Dr. Huda Zoghbi awarded prestigious Lundbeck Brain Prize
Dr. Huda Zoghbi, professor and Howard Hughes Medical Institute Investigator at Baylor College of Medicine and director of the Jan and Dan Duncan Neurological Research Institute at Texas Children’s Hospital, has been awarded what is considered one of the world’s most prestigious prizes in brain research, the Lundbeck Foundation Brain Prize.
Zoghbi is being awarded along with Sir Adrian Bird from the University of Edinburgh, United Kingdom. Both are being honored for their work in Rett syndrome that has led to a better understanding of the disorder and brought researchers closer to a treatment.
The Brain Prize, which includes research funding, is given once a year in recognition of a researcher’s unprecedented contribution to international brain research. The recipient is nominated by their peers and decided on by a panel of the world’s top neurological researchers.
“I am deeply honored and humbled to receive this prize and to share this honor with Adrian Bird. This recognition means a lot to me on many levels. It shows support to the families living with Rett syndrome and to my trainees who work tirelessly on this research,” Zoghbi said. “This will allow us to take risks and push the research forward to find a treatment.”
“Dr. Huda Zoghbi stands out as a leader in this field of research. Because of her dedication to her work and to the families of those who are living with Rett syndrome, we have a better understanding of this disorder as well as a number of other neurological diseases,” said Dr. Paul Klotman, president, CEO and executive dean of Baylor College of Medicine. “As the director of the NRI at Texas Children’s, she has led the way for new discoveries across the field of brain research and we look forward to her continued excellence.”
Zogbhi’s groundbreaking contributions to this research includes identifying the genetic mutation that causes Rett Syndrome, a developmental disease that strikes children, mostly girls, around 1 year old. They begin to regress, showing social withdrawal, loss of hand use and compulsive wringing of the hands, seizures and a variety of neurobehavioral symptoms. Children never recover and will remain developmentally disabled for the rest of their life.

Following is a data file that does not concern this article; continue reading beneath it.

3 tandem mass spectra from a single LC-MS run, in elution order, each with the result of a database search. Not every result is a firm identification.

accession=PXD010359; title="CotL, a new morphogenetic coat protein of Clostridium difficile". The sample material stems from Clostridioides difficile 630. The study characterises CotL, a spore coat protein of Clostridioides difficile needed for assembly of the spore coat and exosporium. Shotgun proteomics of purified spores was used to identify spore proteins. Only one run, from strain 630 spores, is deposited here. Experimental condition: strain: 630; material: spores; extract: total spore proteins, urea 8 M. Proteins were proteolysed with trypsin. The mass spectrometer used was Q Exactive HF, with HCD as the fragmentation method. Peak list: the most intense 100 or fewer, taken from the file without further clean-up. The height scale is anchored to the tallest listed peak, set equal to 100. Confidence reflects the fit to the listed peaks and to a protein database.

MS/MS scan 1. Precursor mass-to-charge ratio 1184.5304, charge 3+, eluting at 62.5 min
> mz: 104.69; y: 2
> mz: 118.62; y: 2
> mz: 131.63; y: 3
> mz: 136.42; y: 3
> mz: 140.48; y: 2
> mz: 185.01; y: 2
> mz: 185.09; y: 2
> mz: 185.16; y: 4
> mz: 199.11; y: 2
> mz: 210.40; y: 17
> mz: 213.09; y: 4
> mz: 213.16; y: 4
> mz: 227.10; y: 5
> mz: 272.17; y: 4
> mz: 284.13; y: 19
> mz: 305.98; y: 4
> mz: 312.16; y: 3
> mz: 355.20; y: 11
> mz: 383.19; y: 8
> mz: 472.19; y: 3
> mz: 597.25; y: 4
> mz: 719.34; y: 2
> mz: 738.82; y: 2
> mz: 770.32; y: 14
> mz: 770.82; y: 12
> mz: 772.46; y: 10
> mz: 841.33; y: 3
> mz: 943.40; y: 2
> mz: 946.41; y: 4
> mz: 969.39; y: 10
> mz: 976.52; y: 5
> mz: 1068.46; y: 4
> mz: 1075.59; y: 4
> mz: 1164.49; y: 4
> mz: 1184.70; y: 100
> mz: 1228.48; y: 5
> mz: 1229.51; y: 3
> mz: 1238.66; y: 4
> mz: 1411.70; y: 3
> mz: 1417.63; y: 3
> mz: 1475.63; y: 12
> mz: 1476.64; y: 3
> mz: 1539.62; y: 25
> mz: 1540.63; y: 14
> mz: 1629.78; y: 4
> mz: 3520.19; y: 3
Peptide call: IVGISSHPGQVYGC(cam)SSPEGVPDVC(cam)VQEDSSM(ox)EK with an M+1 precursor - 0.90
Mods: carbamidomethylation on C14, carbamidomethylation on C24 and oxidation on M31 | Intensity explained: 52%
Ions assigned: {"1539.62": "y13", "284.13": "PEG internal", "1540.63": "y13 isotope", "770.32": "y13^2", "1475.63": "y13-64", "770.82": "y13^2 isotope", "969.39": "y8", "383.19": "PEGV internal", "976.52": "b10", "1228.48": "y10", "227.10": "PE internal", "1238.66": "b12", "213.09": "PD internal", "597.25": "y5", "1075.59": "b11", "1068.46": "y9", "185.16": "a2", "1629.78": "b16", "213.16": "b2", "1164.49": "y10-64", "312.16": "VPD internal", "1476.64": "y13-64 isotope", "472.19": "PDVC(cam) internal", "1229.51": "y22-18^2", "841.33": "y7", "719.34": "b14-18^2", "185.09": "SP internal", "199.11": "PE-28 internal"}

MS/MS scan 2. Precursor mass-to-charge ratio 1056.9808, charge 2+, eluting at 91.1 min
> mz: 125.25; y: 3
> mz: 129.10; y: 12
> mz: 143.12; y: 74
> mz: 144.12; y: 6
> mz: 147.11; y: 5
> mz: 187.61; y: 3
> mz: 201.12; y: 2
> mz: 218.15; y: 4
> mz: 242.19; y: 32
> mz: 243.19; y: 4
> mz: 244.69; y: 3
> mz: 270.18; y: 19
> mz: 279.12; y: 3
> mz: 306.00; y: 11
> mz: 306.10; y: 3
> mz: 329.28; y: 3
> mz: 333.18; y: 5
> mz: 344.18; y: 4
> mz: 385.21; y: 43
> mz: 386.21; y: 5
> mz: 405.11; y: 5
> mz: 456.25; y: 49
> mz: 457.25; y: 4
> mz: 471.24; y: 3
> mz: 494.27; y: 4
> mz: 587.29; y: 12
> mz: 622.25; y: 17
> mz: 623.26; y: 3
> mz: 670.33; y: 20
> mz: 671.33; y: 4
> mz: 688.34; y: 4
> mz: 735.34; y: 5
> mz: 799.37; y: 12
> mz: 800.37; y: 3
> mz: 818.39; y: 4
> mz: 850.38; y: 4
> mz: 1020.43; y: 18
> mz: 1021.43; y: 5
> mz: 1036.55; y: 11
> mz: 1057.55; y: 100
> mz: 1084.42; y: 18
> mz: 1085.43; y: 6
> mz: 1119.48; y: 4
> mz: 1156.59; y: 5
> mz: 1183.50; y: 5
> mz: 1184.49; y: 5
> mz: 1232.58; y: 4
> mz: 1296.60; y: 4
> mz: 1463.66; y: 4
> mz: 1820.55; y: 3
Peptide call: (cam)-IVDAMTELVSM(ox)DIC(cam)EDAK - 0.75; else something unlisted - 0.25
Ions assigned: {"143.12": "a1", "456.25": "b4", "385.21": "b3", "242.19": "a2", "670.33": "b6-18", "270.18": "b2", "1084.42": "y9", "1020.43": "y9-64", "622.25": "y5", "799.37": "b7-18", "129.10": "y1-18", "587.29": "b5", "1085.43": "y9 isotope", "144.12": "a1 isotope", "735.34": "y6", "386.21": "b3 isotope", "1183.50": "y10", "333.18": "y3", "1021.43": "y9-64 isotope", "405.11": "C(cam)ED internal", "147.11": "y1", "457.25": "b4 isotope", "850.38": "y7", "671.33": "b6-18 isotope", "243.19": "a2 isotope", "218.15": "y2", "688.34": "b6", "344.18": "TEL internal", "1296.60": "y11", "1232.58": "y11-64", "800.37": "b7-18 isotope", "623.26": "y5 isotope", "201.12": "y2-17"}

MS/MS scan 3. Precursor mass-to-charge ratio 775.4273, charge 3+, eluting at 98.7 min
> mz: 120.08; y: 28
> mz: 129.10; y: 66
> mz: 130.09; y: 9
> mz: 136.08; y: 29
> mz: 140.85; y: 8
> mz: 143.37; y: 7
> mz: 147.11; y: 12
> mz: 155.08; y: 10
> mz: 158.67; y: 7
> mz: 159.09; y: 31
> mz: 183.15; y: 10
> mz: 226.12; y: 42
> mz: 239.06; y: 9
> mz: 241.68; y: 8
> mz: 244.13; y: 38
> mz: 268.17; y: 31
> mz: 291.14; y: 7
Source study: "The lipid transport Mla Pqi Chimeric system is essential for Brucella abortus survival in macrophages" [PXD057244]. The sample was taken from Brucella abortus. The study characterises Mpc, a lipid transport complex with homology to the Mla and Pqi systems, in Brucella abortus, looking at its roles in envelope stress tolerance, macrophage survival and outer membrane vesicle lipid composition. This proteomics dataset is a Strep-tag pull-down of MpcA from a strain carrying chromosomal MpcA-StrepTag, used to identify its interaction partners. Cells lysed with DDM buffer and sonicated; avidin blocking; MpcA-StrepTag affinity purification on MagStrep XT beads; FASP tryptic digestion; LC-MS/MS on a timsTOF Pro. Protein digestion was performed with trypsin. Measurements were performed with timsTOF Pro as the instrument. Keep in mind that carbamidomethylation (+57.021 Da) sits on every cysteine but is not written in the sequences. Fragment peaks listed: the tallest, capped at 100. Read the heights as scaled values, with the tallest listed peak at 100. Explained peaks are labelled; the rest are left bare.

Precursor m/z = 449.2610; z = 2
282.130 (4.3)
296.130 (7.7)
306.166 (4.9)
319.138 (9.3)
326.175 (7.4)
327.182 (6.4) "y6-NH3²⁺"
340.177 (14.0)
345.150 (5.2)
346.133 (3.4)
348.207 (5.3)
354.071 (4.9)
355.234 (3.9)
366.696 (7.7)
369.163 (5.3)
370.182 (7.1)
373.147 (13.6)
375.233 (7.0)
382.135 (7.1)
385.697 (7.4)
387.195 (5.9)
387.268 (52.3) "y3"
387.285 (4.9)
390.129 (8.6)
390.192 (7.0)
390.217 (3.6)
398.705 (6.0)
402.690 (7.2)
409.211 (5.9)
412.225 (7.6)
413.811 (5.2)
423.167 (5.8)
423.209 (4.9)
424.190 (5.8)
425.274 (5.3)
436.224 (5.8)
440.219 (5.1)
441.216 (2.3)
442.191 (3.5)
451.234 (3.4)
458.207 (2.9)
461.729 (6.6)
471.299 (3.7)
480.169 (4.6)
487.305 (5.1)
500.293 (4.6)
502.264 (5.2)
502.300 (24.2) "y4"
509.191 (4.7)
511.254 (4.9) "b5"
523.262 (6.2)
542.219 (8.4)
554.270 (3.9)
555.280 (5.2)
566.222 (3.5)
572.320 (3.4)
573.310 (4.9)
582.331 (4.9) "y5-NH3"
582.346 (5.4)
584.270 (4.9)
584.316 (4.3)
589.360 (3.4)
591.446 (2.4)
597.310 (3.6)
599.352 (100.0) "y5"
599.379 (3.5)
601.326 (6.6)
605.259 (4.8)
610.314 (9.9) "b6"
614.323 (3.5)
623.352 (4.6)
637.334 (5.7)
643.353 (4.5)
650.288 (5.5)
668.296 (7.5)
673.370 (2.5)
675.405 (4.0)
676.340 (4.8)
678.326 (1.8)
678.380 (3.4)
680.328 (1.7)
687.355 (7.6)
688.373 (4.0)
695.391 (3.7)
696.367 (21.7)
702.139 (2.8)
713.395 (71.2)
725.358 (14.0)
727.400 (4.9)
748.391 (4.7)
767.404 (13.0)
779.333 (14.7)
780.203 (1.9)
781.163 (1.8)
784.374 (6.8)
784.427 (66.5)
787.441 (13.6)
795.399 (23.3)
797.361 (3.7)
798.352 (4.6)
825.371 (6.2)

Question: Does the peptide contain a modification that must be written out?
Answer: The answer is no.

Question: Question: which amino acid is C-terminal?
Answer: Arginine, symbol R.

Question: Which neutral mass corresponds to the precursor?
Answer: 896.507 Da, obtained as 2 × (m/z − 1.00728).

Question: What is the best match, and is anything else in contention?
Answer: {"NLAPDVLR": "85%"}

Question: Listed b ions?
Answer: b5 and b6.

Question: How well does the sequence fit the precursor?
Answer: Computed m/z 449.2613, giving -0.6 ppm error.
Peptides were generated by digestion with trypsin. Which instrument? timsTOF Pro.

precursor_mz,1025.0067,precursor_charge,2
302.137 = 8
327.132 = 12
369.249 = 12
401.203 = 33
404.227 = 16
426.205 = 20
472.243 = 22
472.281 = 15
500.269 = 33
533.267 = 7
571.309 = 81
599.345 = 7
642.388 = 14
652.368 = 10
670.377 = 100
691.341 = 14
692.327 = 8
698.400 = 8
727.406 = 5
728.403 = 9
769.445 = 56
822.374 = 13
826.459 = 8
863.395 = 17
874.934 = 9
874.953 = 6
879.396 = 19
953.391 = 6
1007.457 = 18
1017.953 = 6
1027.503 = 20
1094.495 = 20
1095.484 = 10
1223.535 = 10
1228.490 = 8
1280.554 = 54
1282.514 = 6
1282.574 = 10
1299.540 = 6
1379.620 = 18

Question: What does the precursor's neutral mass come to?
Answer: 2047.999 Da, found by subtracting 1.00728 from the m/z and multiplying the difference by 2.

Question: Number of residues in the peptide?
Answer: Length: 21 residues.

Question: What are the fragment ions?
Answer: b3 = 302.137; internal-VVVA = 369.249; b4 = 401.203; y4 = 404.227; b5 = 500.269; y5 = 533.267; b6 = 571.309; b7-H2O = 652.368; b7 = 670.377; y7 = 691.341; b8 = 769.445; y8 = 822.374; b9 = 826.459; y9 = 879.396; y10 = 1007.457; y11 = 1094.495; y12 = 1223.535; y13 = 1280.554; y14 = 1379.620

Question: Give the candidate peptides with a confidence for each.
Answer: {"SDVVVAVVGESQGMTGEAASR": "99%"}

After seeing patients with these symptoms and identifying other children who had similar symptoms, Zoghbi began research to uncover what caused this disorder. In 1999, she was able to identify that mutations in MECP2 are the cause for Rett syndrome and also revealed that the MeCP2 protein plays a role in various neuronal subtypes.
Her work showed just how sensitive the brain is to the levels of MeCP2 and that doubling MeCP2 levels causes progressive neurological deficits. This disorder is now recognized as MECP2 duplication syndrome in humans.
The discovery of the Rett syndrome gene provided a straightforward diagnostic genetic test, allowing early and accurate diagnosis of the syndrome. It also revealed that mutations in MECP2 can cause a host of other neuropsychiatric features ranging from autism to juvenile onset schizophrenia. Further, it provided evidence that an autism spectrum disorder or an intellectual disability disorder can be genetic even if it is not inherited.
Her discovery opened up a new area of research on the role of epigenetics in neuropsychiatric phenotypes. Epigenetics is the study of changes in organisms caused by modification of gene expression rather than the genetic code. Zoghbi’s use of an antisense oligonucleotide to lower MECP2 levels provides a potential therapeutic strategy for the MECP2 duplication syndrome and inspires similar studies for other duplication disorders.
While Zoghbi discovered the mutation that leads to Rett syndrome, the MeCP2 protein itself was discovered in 1992 by Sir Adrian Bird as a protein that binds methylated cytosines, an important epigenetic mark in DNA. Dr. Bird generated a mouse model of Rett syndrome and his team went on to show that genetically restoring MeCP2 functional in adult symptomatic mice reversed Rett syndrome features, providing hope of recovery when an effective treatment is developed.
Learn more about the Lundbeck Foundation Brain Prize.